“Global extreme poverty is expected to rise in 2020 for the first time in over 20 years as the disruption of the COVID-19 pandemic compounds the forces of conflict and climate change, which were already slowing poverty reduction progress.” This was the stark message from the World Bank in October 2020. A month earlier, the Bank had concluded that on one important Sustainable Development Goals – number 7 on clean energy - progress was particularly poor. Almost 4 billion people, half of the world’s population, lacked access to modern cooking facilities (see the World Bank report “Modern Energy Cooking Services (MECS) Systematic Review). Of these nearly one billion are in Africa.
As a result of this energy poverty, people burn wood, charcoal and kerosene – with significant human health impacts from particulate air pollution often many times higher than levels accepted in developed countries, while at the same time causing significant deforestation, desertification and high greenhouse gas emissions. In the developed world we rely on electricity and piped gas – both unrealistic options in the medium-term in energy impoverished regions, particularly in Africa. Grid expansions will take decades to have a significant impact, and off-grid solutions require panels and batteries of sizes unrealistic for lower income households.
Bottled liquefied petroleum gas (LPG), burning with a cleaner flame and easily transportable in small-scale, is the only realistic option in the short to medium term to address this, one of the largest global development challenges. Currently, LPG is however not delivered cheaply and reliably to many markets.
To bring about change and rapidly grow the provision of cheap LPG for cleaner cooking, three things need to happen:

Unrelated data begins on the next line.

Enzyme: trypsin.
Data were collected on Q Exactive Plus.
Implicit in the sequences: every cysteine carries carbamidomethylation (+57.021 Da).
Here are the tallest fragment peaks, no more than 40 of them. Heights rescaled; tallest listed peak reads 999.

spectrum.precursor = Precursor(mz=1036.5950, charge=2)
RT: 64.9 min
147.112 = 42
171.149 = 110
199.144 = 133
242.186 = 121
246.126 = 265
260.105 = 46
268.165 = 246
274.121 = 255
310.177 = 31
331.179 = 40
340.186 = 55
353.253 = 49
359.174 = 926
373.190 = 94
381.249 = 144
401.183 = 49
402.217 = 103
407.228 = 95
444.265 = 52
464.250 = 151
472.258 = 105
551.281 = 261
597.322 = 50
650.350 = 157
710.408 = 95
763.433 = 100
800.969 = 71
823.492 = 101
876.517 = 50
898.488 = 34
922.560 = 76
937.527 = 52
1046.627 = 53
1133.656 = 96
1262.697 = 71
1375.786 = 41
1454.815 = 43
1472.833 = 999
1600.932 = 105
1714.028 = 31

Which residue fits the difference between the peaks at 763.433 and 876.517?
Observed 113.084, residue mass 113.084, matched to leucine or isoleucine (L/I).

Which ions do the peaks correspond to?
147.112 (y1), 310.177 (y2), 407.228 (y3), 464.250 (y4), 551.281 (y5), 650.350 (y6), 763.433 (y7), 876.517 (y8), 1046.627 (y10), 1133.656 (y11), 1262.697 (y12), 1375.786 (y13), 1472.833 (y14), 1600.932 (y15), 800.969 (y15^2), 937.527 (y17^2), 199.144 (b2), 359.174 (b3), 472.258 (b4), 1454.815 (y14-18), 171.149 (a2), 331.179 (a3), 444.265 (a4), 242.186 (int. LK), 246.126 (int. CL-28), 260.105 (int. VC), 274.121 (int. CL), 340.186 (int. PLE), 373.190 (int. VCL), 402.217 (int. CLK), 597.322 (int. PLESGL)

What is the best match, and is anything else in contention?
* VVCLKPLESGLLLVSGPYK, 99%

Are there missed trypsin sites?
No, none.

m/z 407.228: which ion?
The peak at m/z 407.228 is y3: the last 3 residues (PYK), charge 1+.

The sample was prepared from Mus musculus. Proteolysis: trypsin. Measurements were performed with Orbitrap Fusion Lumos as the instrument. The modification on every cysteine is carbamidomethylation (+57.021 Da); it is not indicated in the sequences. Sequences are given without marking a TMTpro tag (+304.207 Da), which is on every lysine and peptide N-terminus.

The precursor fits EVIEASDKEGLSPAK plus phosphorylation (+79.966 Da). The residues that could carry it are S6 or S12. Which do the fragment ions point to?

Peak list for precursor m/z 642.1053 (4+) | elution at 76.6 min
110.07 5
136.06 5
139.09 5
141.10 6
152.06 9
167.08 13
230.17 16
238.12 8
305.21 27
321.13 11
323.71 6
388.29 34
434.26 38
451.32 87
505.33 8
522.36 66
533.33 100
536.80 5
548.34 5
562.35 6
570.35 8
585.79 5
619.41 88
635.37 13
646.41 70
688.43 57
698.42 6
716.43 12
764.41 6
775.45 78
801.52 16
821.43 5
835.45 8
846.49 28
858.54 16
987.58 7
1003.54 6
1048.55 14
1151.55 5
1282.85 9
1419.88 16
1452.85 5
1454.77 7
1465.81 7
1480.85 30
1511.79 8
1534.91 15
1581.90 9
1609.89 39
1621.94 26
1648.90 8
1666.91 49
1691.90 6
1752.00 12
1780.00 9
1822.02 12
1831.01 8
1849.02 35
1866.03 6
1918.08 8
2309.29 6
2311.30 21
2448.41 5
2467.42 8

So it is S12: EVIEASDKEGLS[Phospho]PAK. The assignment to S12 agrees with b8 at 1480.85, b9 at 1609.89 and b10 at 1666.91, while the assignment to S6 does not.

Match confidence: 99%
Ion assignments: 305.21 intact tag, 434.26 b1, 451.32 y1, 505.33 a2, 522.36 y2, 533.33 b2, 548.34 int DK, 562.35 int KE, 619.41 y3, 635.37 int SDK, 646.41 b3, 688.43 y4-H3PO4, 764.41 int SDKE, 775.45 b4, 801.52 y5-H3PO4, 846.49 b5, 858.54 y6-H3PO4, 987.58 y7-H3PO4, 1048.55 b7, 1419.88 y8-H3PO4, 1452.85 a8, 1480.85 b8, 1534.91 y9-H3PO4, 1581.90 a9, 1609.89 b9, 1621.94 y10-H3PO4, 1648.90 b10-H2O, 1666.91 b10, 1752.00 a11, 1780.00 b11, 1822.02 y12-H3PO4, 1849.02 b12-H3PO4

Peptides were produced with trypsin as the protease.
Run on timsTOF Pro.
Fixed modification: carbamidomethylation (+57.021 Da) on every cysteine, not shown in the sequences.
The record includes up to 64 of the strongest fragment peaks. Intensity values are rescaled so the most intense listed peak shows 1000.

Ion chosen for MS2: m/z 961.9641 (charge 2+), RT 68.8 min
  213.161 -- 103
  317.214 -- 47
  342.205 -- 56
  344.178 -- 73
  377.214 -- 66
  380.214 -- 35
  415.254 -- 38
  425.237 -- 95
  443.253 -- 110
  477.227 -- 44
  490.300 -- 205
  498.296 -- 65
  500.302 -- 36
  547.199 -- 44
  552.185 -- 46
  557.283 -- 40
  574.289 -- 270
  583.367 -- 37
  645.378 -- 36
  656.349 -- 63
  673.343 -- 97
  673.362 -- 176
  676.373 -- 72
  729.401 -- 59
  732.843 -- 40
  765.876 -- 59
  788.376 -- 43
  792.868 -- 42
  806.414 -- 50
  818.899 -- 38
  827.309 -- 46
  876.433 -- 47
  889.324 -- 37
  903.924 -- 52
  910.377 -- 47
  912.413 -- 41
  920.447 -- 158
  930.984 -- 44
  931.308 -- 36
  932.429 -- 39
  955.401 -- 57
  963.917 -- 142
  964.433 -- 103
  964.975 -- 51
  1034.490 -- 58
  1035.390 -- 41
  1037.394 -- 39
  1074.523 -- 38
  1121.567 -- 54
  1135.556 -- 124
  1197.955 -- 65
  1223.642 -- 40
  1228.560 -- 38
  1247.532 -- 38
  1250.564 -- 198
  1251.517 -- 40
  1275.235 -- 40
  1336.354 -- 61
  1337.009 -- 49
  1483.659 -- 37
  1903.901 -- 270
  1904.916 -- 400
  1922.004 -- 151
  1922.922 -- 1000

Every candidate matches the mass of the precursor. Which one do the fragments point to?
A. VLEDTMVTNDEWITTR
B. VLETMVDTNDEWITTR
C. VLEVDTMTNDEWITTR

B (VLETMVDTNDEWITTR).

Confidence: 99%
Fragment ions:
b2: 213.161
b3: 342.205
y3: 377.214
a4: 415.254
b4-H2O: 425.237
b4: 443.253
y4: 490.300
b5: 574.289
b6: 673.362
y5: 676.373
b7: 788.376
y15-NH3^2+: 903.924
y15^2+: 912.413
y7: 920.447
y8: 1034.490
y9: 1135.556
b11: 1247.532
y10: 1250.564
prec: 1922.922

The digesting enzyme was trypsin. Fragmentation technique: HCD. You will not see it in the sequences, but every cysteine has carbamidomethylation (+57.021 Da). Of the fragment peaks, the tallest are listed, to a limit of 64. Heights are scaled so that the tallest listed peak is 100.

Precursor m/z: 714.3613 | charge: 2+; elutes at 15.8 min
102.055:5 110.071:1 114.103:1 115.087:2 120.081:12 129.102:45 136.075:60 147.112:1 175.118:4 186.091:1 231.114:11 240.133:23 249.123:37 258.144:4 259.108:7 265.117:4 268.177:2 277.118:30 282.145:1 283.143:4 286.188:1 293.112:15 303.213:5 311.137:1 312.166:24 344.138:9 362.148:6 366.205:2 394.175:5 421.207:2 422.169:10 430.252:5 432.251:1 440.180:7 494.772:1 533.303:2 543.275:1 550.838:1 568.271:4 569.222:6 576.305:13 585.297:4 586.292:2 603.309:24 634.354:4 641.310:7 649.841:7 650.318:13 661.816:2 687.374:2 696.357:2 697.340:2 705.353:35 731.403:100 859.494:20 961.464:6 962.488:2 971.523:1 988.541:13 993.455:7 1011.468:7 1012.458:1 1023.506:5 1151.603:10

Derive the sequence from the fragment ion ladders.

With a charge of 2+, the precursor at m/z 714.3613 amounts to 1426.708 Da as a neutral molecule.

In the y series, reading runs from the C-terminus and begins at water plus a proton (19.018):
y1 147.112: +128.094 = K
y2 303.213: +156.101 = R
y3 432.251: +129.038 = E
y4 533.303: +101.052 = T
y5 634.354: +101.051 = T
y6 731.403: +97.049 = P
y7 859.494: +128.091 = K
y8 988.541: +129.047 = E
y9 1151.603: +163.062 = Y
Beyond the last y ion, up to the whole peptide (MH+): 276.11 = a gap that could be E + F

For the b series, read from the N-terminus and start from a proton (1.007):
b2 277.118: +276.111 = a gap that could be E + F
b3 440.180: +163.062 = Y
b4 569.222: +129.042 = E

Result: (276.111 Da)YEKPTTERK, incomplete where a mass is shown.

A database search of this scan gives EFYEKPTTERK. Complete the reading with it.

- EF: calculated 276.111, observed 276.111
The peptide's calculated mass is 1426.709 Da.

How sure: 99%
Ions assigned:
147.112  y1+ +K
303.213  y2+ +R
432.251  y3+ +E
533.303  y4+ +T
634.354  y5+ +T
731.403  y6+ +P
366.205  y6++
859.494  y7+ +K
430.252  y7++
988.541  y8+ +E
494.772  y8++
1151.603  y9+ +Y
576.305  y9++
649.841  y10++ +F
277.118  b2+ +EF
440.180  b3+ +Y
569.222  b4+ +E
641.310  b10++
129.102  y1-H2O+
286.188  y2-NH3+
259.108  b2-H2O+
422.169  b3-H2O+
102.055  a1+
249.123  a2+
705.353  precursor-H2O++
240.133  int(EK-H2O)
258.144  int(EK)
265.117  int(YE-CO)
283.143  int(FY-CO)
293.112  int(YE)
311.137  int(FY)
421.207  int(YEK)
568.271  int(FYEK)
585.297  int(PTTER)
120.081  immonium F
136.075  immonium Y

- Private companies along the LPG supply chain and their banks need to invest in infrastructure, bottles, transport and distribution of LPG. An exciting development in recent years is the growing number companies that use smart metres on bottles and other ways to make each payment smaller, reaching customers with ever lower incomes.
- Development finance institutions need to contribute by providing concessionary finance solutions.
- Governments need to provide an enabling environment, ensuring that there aren’t subsidies for fuels like kerosene and that there are predictable and well governed investment environments.
And for all of this to happen better and faster, we must all work together, learn, share information, and find new forms of public-private partnerships.
To this end, Trafigura co-hosted the launch of LPG4SDG7 for Cleaner Cooking Coalition earlier this week. See more about its mission and who the other supporters are at the new website here.
“LPG4SDG7 is a critical new platform for mobilizing private sector investments for the rapid scale up of access to clean cooking services in developing countries. Millions of lives could be saved with such creative public-private partnerships,” said the Honourable Kandeh Yumkella, former United Nations Under-Secretary-General and Special Representative of the United Nations Secretary-General for Sustainable Energy for All, on the eve of the launch.
We will also be working together on sharing information about how LPG reasonably quickly can contribute towards lifting large numbers of the world’s energy poor population out of this poverty. There will be a need to communicate to stakeholders that the use of LPG can address an urgent humanitarian need and that it emits significantly less greenhouse gas emissions and soot compared to the alternatives. For some time to come, LPG will be required as a transition fuel. I hope we will develop ways to hold ourselves to account, for example by measuring how many households every year can stop using wood, charcoal or kerosene for cooking.
There is no tension between making a significant contribution to the meeting of the SDGs and commercial objectives. We at Trafigura, hosting governments, development partners, customers and competitors, can do a great deal better in serving energy poor households.
Read Trafigura's press release here.
Read more about the coalition on its website: www.lpg4sdg7.org